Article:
One of the most environmentally friendly things a homeowner in Toronto can do is install insulation. There have been studies that estimate about %60 of homes in North America are poorly insulated. Fortunately, with proper insulation, you can slash your cooling and heating bills by %30 with proper insulation.
Insulation is made with everything from cotton to newspaper and different chemical foams. Some are more environmentally friendly than others.
Homeowners generally consider the R-value of an insulation when deciding what to use in their home, R-value is the resistance to heat flow. When the R-value is higher, the material is superior at reducing energy consumption and this is very desirable amongst people in general. Where the insulation will go is another major determiner of effectiveness. The most important area to insulate if saving money and energy are the goal is the attic, it also happens to be the easiest. Air leaks come second as they should be sealed when found, followed by basement insulation.
With an R-value that ranges from 3.3-7 per inch, spray foam insulation is on of the most effect insulators out there. When sprayed onto whichever surface is being insulated, it starts as a liquid which then expands and fills all the nooks and crannies. Some of these foams are good for retrofitting, whereas some can be sprayed only into new walls. Regardless, it is highly recommended to be installed by a professional.
Spray foam insulation has the ability of being used in places where other insulating materials can’t be used such as foundations. It’s ability to stop air leaks is uncanny. However the presence of ,plastics, known as polyurethane means spray foam insulation is not at all natural.
There is however a newer environmentally friendly generation of vegetable-based foams that use small amounts of oils from different vegetables as well as a minimum of %5 recycled materials. These new generation vegetable foams are sprayed with water and carbon dioxide which don’t damage the ozone layer.
These environmentally friendly foam insulations are low density, which means they have a lower R-value that are in the 3-5 range rather than their more toxic counterparts 6 or 7. R-value is only part of the reason to consider foam insulation, another downfall for the foam is that it releases toxic chemicals when being installed, once cured they become inert however.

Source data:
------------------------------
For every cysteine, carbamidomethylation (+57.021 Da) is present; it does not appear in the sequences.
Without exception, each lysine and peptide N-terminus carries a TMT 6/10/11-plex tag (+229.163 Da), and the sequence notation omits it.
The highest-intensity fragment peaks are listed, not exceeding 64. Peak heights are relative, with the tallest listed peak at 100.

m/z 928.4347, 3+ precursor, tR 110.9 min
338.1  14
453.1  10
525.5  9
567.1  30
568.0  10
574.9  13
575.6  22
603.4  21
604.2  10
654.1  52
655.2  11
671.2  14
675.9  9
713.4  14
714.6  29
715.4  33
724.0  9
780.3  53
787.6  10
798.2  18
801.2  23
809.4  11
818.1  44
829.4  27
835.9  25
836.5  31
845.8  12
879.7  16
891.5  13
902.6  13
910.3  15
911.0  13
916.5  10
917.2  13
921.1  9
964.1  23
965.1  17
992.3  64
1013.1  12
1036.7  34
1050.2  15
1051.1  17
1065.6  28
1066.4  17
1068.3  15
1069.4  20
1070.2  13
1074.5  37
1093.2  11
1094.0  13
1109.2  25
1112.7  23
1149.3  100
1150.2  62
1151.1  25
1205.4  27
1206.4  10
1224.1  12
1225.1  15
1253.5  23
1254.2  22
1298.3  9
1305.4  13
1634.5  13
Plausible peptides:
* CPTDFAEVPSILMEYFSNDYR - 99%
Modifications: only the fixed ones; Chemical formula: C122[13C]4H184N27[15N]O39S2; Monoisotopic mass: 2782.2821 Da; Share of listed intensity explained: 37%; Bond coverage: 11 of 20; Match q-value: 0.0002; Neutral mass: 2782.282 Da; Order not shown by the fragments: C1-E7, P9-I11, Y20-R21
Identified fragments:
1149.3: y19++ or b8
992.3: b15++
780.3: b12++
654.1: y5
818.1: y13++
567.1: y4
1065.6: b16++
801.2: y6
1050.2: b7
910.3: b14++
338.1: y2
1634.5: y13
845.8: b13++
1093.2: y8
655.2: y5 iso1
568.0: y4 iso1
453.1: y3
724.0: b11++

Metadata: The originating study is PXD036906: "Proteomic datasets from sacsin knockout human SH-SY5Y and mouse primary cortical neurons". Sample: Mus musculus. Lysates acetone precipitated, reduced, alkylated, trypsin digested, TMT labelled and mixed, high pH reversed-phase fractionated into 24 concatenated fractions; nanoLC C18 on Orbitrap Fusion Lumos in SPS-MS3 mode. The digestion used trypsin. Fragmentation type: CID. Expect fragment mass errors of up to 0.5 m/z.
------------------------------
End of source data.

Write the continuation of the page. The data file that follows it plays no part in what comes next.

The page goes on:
There is also the polyisocyanurate foam, a rigid foam superior at exterior retrofitting, frequently on roofs with R-values of 6 to 7.5 per inch. This type of foam was created with HCFCs(Hydrochlorofluorocarbons) as blowing agents which are detrimental to the ozone. There are now green versions that use hydrocarbons and don’t cause this environmental damage.
There is another extremely stable insulation which is nonflammable called cementitious foam. It is derived from seawater and made of magnesium oxide. When cured, it will have no impact on a chemically sensitive person.
Cotton insulation is often made with leftover materials from textile plants such as denim manufacturers that would have otherwise been thrown away. Sold in batts or as loose fill, it is similar to fiberglass, without the respiratory or chemical irritants. Cotton is treated with boric acid to turn it fire retardant, anti fungal and as a pest repellant. boric acid is fairly nontoxic compared to other pest repellants and antifungals.
Recycled newsprint, cardboard and paperboard makes up %80-90 of cellulose insulation. Sometimes it is made into a wet “paper mash” and sprayed into walls, or shredded dry and used as loose fill in attics. Boric acid is used often to treat the cellulose insulation.
Some chemically sensitive people are affected by cellulose insulation even though it is earth friendly, it is the newsprint in that can trigger this. Cellulose is more absorbent than other types of insulation because it is made of wood fiber. If it does happen to get wet often and unable to dry out, mold could grow if the boric acid leaches out.
You should consider where you’re going to use insulation and what effects it will have on R-value when you are considering insulation options. Damp insulation doesn’t work as well as dry insulation, this is when “vapour barriers” help protect the material from snow or rain. Loss or blown in insulation such as cellulose can be shifted by animals or can settle which in turn reduces R-value. Spray foam insulations retain their R-value very well over the years because of the trapped gasses which block the airflow. You should consider installing a foil radiant barrier to prevent gases escaping. The climate you live in often determines how much insulation you need.